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Many kinds of aquatic snails make excellent additions to an aquarium. All snails have spiral shells that get bigger toward the opening as the snail grows. The snail secretes new shell around the opening and moves in, abandoning the narrow reaches at the tip of the spiral in which it lived as a youth.

The muscular part of the snail that protrudes from the shell is the foot. Its mouth is on the foot right where a human’s foot has a couple of toes. Because of this interesting structure, snails are called gastropods, which means stomach (gastro) foot (pod). The snail scrapes algae from the surfaces over which it travels. A few snails in your aquarium will graze on the algae that grows on the sides and make it possible to see what’s going on inside.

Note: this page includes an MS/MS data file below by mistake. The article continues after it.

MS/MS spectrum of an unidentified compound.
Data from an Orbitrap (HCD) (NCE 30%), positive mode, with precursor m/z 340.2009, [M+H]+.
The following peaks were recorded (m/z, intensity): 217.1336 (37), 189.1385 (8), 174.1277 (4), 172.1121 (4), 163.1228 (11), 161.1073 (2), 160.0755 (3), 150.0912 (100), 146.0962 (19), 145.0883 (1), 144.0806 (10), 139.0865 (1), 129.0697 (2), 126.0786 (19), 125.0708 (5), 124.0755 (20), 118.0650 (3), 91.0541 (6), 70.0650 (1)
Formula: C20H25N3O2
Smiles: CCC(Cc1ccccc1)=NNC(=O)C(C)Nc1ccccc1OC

Snails lay gelatinous globs of nearly transparent eggs. These may be stuck to plant material or the sides of the aquarium. After a couple of weeks, they will hatch, and the tiny larvae will swim freely around the aquarium. Soon they begin to grow a shell, which weighs them down and makes them pedestrian. You may find your aquarium swarming with tiny snails. Snails are quite cooperative about providing opportunities to observe their life cycle.

What to do when they arrive. Immediately upon arrival, open bag and place in cup or similar upright container to prevent tipping. Rinse snails with dechlorinated or spring water prior to transferring to aquarium. Snails will feed on algae or decaying plant matter naturally found in the aquarium.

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